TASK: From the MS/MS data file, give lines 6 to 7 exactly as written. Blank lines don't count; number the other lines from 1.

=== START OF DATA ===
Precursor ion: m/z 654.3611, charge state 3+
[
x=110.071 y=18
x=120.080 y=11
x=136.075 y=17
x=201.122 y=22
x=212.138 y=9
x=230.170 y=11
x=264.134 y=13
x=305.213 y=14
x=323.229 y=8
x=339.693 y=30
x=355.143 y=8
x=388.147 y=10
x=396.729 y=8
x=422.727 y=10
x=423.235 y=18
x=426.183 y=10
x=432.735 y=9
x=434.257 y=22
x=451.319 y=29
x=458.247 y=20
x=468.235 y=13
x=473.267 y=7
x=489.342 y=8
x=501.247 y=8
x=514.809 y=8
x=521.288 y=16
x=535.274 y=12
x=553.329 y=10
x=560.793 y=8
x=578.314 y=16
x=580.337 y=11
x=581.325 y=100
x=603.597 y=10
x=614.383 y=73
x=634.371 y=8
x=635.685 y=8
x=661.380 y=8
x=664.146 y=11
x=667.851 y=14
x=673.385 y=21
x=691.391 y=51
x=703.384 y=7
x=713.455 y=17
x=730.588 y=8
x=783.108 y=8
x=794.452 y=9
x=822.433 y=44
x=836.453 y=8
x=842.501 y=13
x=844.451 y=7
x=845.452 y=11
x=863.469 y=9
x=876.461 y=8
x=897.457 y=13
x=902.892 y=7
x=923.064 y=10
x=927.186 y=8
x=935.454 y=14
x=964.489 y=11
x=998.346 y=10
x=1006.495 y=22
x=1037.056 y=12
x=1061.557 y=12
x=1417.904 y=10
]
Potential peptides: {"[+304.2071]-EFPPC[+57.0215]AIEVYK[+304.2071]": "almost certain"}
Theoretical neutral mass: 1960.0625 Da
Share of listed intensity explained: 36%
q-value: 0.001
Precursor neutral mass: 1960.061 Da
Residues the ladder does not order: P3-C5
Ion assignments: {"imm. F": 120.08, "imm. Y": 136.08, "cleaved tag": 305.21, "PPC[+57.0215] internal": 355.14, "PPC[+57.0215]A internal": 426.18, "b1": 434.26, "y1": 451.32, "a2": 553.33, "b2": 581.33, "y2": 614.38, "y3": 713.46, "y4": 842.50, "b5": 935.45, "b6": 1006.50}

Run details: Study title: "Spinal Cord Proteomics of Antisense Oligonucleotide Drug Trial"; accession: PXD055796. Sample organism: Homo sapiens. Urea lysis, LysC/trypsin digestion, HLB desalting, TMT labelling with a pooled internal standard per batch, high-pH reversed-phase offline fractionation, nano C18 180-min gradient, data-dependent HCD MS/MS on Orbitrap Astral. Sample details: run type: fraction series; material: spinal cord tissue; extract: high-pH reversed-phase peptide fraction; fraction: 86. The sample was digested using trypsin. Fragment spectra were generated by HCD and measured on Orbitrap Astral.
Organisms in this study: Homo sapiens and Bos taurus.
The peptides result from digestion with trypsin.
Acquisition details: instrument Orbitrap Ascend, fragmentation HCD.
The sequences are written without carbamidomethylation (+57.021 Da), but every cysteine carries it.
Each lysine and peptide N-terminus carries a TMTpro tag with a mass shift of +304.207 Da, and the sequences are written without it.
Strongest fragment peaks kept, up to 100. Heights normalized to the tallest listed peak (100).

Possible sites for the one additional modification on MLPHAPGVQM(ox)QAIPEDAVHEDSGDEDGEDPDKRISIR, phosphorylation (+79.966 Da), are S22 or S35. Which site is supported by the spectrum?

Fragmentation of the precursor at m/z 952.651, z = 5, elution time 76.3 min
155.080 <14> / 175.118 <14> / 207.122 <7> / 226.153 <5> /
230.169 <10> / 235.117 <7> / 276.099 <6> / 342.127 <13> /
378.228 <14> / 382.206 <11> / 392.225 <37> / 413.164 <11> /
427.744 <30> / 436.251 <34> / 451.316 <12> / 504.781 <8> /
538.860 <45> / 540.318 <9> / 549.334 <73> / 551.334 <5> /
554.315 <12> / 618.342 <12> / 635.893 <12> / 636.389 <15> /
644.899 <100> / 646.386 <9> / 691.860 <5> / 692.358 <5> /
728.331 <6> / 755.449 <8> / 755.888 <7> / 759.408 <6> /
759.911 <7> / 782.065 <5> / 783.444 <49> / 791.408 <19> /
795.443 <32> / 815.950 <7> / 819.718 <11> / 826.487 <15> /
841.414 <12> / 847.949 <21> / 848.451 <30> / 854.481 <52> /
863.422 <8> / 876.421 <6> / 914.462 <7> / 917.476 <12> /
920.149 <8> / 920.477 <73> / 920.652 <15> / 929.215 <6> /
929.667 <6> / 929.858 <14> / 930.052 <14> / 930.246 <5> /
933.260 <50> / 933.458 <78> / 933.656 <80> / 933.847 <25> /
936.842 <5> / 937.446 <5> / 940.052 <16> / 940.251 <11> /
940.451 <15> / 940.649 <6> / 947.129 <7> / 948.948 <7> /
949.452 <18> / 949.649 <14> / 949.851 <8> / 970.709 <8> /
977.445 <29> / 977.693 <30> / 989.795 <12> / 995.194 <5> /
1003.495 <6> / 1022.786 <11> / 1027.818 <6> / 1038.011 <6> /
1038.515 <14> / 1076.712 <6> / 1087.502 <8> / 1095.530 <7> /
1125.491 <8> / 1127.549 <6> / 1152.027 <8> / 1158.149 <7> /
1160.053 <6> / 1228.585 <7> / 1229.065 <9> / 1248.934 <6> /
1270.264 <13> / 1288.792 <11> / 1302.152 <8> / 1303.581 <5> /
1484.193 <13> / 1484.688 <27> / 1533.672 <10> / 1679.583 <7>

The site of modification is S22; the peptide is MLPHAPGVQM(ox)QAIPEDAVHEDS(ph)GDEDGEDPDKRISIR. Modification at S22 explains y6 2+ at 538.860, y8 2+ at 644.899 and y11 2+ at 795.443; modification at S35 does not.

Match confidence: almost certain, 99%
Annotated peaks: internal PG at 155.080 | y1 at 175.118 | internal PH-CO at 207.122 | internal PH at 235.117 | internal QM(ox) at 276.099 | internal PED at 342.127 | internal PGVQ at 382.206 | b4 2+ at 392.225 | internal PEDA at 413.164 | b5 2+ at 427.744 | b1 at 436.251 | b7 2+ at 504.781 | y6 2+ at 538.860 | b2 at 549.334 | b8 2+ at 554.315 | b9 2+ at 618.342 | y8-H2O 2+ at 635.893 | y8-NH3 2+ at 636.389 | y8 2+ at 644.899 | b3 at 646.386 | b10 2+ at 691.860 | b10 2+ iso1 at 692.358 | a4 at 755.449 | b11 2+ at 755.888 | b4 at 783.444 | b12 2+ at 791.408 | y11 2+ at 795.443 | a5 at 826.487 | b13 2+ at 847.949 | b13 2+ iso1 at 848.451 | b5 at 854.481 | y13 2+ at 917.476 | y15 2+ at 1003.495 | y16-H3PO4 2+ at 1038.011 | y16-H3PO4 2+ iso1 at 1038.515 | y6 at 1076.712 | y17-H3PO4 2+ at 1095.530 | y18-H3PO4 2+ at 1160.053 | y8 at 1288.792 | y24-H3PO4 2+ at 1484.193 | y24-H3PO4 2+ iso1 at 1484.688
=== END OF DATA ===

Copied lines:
x=201.122 y=22
x=212.138 y=9